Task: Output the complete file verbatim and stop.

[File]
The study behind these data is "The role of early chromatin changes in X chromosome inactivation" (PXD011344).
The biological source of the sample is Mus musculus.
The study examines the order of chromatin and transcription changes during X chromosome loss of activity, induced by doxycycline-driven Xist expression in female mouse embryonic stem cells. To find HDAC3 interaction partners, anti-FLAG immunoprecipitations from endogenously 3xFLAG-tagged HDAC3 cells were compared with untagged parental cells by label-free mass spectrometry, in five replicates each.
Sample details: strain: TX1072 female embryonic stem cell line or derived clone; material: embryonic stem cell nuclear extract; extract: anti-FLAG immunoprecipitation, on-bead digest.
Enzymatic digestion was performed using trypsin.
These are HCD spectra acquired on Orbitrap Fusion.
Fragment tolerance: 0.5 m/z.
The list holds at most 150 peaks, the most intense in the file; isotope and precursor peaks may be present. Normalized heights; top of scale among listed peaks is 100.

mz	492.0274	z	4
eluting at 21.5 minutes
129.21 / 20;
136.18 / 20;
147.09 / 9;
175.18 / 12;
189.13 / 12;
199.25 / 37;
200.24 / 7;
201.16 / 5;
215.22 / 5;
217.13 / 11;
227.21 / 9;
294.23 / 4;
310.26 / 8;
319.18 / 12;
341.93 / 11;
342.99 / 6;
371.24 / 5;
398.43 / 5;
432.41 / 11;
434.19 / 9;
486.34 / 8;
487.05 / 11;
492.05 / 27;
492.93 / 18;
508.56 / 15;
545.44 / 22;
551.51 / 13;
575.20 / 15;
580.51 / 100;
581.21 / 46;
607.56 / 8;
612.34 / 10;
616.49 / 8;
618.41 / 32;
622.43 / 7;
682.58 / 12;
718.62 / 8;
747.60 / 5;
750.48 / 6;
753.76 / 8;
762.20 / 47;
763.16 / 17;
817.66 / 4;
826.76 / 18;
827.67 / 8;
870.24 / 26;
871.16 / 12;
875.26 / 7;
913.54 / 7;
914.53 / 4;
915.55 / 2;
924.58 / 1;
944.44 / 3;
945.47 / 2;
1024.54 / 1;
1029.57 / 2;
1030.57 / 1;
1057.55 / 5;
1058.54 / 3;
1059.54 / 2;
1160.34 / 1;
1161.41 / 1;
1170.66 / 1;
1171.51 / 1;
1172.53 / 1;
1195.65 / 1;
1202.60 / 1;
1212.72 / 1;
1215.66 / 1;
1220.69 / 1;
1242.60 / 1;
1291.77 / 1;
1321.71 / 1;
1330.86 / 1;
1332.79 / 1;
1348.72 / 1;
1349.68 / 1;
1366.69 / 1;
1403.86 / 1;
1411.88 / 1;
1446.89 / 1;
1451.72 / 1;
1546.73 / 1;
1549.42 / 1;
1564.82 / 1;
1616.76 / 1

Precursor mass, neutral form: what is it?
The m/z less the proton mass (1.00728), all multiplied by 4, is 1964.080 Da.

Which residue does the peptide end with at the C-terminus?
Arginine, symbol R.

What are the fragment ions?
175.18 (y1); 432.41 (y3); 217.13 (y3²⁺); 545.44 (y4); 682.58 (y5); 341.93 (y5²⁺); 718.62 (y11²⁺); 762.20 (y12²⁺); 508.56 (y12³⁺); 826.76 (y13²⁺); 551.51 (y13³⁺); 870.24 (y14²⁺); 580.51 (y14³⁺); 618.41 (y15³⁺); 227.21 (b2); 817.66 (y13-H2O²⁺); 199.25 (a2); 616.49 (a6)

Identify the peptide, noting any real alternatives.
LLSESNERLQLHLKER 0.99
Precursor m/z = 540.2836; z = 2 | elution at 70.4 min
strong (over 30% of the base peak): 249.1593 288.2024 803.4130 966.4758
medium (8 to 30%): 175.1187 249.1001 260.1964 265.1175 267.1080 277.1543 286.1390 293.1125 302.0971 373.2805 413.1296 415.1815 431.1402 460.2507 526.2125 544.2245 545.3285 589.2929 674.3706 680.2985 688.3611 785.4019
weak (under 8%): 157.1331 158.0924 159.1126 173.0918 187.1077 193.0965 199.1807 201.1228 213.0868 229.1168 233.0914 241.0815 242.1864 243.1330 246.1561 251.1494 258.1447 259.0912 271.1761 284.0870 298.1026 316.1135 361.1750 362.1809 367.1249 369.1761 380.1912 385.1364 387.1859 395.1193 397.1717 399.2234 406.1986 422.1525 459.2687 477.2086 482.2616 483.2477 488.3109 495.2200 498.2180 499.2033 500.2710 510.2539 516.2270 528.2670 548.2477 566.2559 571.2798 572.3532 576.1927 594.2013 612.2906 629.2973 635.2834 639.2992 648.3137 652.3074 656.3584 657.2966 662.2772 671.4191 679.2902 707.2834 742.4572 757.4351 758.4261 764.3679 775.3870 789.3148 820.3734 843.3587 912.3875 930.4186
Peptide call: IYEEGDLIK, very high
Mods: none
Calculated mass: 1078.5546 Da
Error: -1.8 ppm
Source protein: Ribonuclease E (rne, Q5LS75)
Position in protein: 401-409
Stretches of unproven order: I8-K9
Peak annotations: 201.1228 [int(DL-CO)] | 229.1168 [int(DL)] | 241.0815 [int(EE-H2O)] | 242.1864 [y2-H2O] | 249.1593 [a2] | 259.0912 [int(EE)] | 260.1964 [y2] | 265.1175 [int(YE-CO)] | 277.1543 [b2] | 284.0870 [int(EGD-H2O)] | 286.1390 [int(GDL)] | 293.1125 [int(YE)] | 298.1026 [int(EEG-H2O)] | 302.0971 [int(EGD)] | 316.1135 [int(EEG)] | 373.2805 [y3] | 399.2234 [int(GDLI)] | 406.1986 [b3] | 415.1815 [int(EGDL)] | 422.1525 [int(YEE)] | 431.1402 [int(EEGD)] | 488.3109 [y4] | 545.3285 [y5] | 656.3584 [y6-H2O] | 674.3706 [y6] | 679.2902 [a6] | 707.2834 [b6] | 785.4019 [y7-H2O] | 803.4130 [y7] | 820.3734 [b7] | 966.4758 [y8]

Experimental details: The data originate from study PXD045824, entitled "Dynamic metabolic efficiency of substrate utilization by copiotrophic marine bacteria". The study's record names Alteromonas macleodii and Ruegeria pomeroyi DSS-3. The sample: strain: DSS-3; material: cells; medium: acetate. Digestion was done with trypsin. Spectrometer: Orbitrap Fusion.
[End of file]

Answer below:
The study behind these data is "The role of early chromatin changes in X chromosome inactivation" (PXD011344).
The biological source of the sample is Mus musculus.
The study examines the order of chromatin and transcription changes during X chromosome loss of activity, induced by doxycycline-driven Xist expression in female mouse embryonic stem cells. To find HDAC3 interaction partners, anti-FLAG immunoprecipitations from endogenously 3xFLAG-tagged HDAC3 cells were compared with untagged parental cells by label-free mass spectrometry, in five replicates each.
Sample details: strain: TX1072 female embryonic stem cell line or derived clone; material: embryonic stem cell nuclear extract; extract: anti-FLAG immunoprecipitation, on-bead digest.
Enzymatic digestion was performed using trypsin.
These are HCD spectra acquired on Orbitrap Fusion.
Fragment tolerance: 0.5 m/z.
The list holds at most 150 peaks, the most intense in the file; isotope and precursor peaks may be present. Normalized heights; top of scale among listed peaks is 100.

mz	492.0274	z	4
eluting at 21.5 minutes
129.21 / 20;
136.18 / 20;
147.09 / 9;
175.18 / 12;
189.13 / 12;
199.25 / 37;
200.24 / 7;
201.16 / 5;
215.22 / 5;
217.13 / 11;
227.21 / 9;
294.23 / 4;
310.26 / 8;
319.18 / 12;
341.93 / 11;
342.99 / 6;
371.24 / 5;
398.43 / 5;
432.41 / 11;
434.19 / 9;
486.34 / 8;
487.05 / 11;
492.05 / 27;
492.93 / 18;
508.56 / 15;
545.44 / 22;
551.51 / 13;
575.20 / 15;
580.51 / 100;
581.21 / 46;
607.56 / 8;
612.34 / 10;
616.49 / 8;
618.41 / 32;
622.43 / 7;
682.58 / 12;
718.62 / 8;
747.60 / 5;
750.48 / 6;
753.76 / 8;
762.20 / 47;
763.16 / 17;
817.66 / 4;
826.76 / 18;
827.67 / 8;
870.24 / 26;
871.16 / 12;
875.26 / 7;
913.54 / 7;
914.53 / 4;
915.55 / 2;
924.58 / 1;
944.44 / 3;
945.47 / 2;
1024.54 / 1;
1029.57 / 2;
1030.57 / 1;
1057.55 / 5;
1058.54 / 3;
1059.54 / 2;
1160.34 / 1;
1161.41 / 1;
1170.66 / 1;
1171.51 / 1;
1172.53 / 1;
1195.65 / 1;
1202.60 / 1;
1212.72 / 1;
1215.66 / 1;
1220.69 / 1;
1242.60 / 1;
1291.77 / 1;
1321.71 / 1;
1330.86 / 1;
1332.79 / 1;
1348.72 / 1;
1349.68 / 1;
1366.69 / 1;
1403.86 / 1;
1411.88 / 1;
1446.89 / 1;
1451.72 / 1;
1546.73 / 1;
1549.42 / 1;
1564.82 / 1;
1616.76 / 1

Precursor mass, neutral form: what is it?
The m/z less the proton mass (1.00728), all multiplied by 4, is 1964.080 Da.

Which residue does the peptide end with at the C-terminus?
Arginine, symbol R.

What are the fragment ions?
175.18 (y1); 432.41 (y3); 217.13 (y3²⁺); 545.44 (y4); 682.58 (y5); 341.93 (y5²⁺); 718.62 (y11²⁺); 762.20 (y12²⁺); 508.56 (y12³⁺); 826.76 (y13²⁺); 551.51 (y13³⁺); 870.24 (y14²⁺); 580.51 (y14³⁺); 618.41 (y15³⁺); 227.21 (b2); 817.66 (y13-H2O²⁺); 199.25 (a2); 616.49 (a6)

Identify the peptide, noting any real alternatives.
LLSESNERLQLHLKER 0.99
Precursor m/z = 540.2836; z = 2 | elution at 70.4 min
strong (over 30% of the base peak): 249.1593 288.2024 803.4130 966.4758
medium (8 to 30%): 175.1187 249.1001 260.1964 265.1175 267.1080 277.1543 286.1390 293.1125 302.0971 373.2805 413.1296 415.1815 431.1402 460.2507 526.2125 544.2245 545.3285 589.2929 674.3706 680.2985 688.3611 785.4019
weak (under 8%): 157.1331 158.0924 159.1126 173.0918 187.1077 193.0965 199.1807 201.1228 213.0868 229.1168 233.0914 241.0815 242.1864 243.1330 246.1561 251.1494 258.1447 259.0912 271.1761 284.0870 298.1026 316.1135 361.1750 362.1809 367.1249 369.1761 380.1912 385.1364 387.1859 395.1193 397.1717 399.2234 406.1986 422.1525 459.2687 477.2086 482.2616 483.2477 488.3109 495.2200 498.2180 499.2033 500.2710 510.2539 516.2270 528.2670 548.2477 566.2559 571.2798 572.3532 576.1927 594.2013 612.2906 629.2973 635.2834 639.2992 648.3137 652.3074 656.3584 657.2966 662.2772 671.4191 679.2902 707.2834 742.4572 757.4351 758.4261 764.3679 775.3870 789.3148 820.3734 843.3587 912.3875 930.4186
Peptide call: IYEEGDLIK, very high
Mods: none
Calculated mass: 1078.5546 Da
Error: -1.8 ppm
Source protein: Ribonuclease E (rne, Q5LS75)
Position in protein: 401-409
Stretches of unproven order: I8-K9
Peak annotations: 201.1228 [int(DL-CO)] | 229.1168 [int(DL)] | 241.0815 [int(EE-H2O)] | 242.1864 [y2-H2O] | 249.1593 [a2] | 259.0912 [int(EE)] | 260.1964 [y2] | 265.1175 [int(YE-CO)] | 277.1543 [b2] | 284.0870 [int(EGD-H2O)] | 286.1390 [int(GDL)] | 293.1125 [int(YE)] | 298.1026 [int(EEG-H2O)] | 302.0971 [int(EGD)] | 316.1135 [int(EEG)] | 373.2805 [y3] | 399.2234 [int(GDLI)] | 406.1986 [b3] | 415.1815 [int(EGDL)] | 422.1525 [int(YEE)] | 431.1402 [int(EEGD)] | 488.3109 [y4] | 545.3285 [y5] | 656.3584 [y6-H2O] | 674.3706 [y6] | 679.2902 [a6] | 707.2834 [b6] | 785.4019 [y7-H2O] | 803.4130 [y7] | 820.3734 [b7] | 966.4758 [y8]

Experimental details: The data originate from study PXD045824, entitled "Dynamic metabolic efficiency of substrate utilization by copiotrophic marine bacteria". The study's record names Alteromonas macleodii and Ruegeria pomeroyi DSS-3. The sample: strain: DSS-3; material: cells; medium: acetate. Digestion was done with trypsin. Spectrometer: Orbitrap Fusion.